There is a tradition, one could even call it a genre now, of films (often horror films) supposedly cut together from actual documentary footage.  It pretty-much began with Cannibal Holocaust in 1980 and then there were a few variations on the theme – such as the simulated live TV broadcast Special Bulletin (1983) – which is, if you’ll pardon my vernacular, fucking excellent - then there was the Belgian black comedy Man Bites Dog (1992) but, of course, the genre found its feet when The Blair Witch Project (1999) made almost $250 million on a $25,000 initial investment.  

You remember Blair Witch and its disappointing sequel, well, funnily enough ...

Those numbers meant that a lot of companies tried to tap into that vein of hand-held, low-cost productions making massive profits, but no one really managed to strike it lucky.  The Spaniards got it right with Rec (2007) but that was in Spanish so a lot of horror movie fans (who particularly enjoy the genre cos it doesn’t require a lot of reading) didn’t see it.  Indeed, only now has there been an explosion in the numbers of such films being made since the steam-roller success of Paranormal Activity in 2009.

Now, like the fly of bad ideas heading towards then windscreen of inevitability, we have Paranormal Activity 2.  Like the first film, it purports to be a documentary assembled from video footage taken by the family in the haunted house.  Quite early on it teases you with a sub-title telling you that this was sixty days before one character’s death.  One way to take that is “Ooh, there’s going to be a death”; another way to take it is “Oh, we’ve got to wait sixty days for the death”.  I know which thought crossed my mind.

Is that Yvette Fielding lurking in the doorway there?

The Rey family live in one of those impossibly huge houses that movie characters live in; y’know, the ones who never seem to go to work and yet are loaded with dough.  They have a pool and a nanny for their new baby.  Daddy, Daniel Rey, seems to be batting way above his average as he looks like a middle aged truck driver but his wife is a lot younger and glamourous … er than you would expect.  I guess that’s the appeal of a guy who can afford a house with a pool.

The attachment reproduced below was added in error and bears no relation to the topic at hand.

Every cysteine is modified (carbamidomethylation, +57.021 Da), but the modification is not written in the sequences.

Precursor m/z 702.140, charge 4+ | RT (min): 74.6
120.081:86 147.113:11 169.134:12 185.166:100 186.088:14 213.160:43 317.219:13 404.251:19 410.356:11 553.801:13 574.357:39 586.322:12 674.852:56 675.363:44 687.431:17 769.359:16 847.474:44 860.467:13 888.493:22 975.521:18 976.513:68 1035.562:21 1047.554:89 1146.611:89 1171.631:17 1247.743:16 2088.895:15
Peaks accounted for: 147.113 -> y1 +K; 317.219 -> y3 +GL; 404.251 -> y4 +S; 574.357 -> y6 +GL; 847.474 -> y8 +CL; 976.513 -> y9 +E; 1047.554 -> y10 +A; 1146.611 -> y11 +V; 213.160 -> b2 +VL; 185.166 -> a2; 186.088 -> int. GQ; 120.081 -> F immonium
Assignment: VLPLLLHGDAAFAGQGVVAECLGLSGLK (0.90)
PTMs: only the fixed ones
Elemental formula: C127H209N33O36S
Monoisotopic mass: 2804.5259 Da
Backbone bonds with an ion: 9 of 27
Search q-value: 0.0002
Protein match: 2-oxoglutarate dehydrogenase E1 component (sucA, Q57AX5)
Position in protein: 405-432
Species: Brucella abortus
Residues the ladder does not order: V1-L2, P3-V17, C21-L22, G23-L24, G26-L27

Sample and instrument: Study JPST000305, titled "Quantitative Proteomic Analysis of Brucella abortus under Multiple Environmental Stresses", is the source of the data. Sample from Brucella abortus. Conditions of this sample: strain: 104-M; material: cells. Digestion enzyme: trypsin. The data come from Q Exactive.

At one point, the smug gits have their house ‘burgled’ (lots of furniture is thrown about but nothing, curiously, is stolen) so they install a CCTV system and this, then, provides the bulk of the footage for the rest of the film.

We get a few subtle hints that all is not well … a door left mysteriously open, a pool cleaning machine that won’t stay in the pool but, by and large, you get 45 minutes (or almost exactly half the film) of sod all happening.

When stuff does start occurin’, we get tantalising hints but, as often as not, the camera cuts away to a frustrating view of someone somewhere else in the house missing all the action.  Just like we are.  Then there’s a few moments when you wonder why there is a camera there at all because, let’s face it, even people who feel that life doesn’t happen unless it’s been photographed and Facebooked, can’t be arsed to video everything.  “Ooh, I just heard the dog yelping downstairs, quick, switch on the video camera before I go off to investigate but, whatever I do, don’t switch on any lights.” 

The only real scare tactic this film has is the cattle-prod.  Essentially it’s lots of things going bump.  Long static CCTV shots of nothing happening in perfect silence are suddenly punctuated by a massive and very loud crash.  This is, of course, going to make all the teenage horror movie newbies jump out of their skins and into the arms of their dates.

When the cameras go infra-red, the film suddenly has the aesthetic of those appaling Blue Peter Goes Ghost-Bustin’  type programmes that are so scary they are on (the ironically named Living channel) in the mornings.

So, all in all, this is a fairly uninspired retread of the first film, but it does, at least, abide by the first rule of sequels by having more of the same – so there are several shocking events that happen right at the end and, to be fair, the last ten minutes or so are pretty effective.  My only problem was the hour-and-half of tedium I had to sit through to get there.

Dir: Tod Williams
Stars:  Brian Boland, Molly Ephraim, Sprague Grayden
Dur: 91 mins (theatrical) 97 mins (‘unrated’)
Cert: 15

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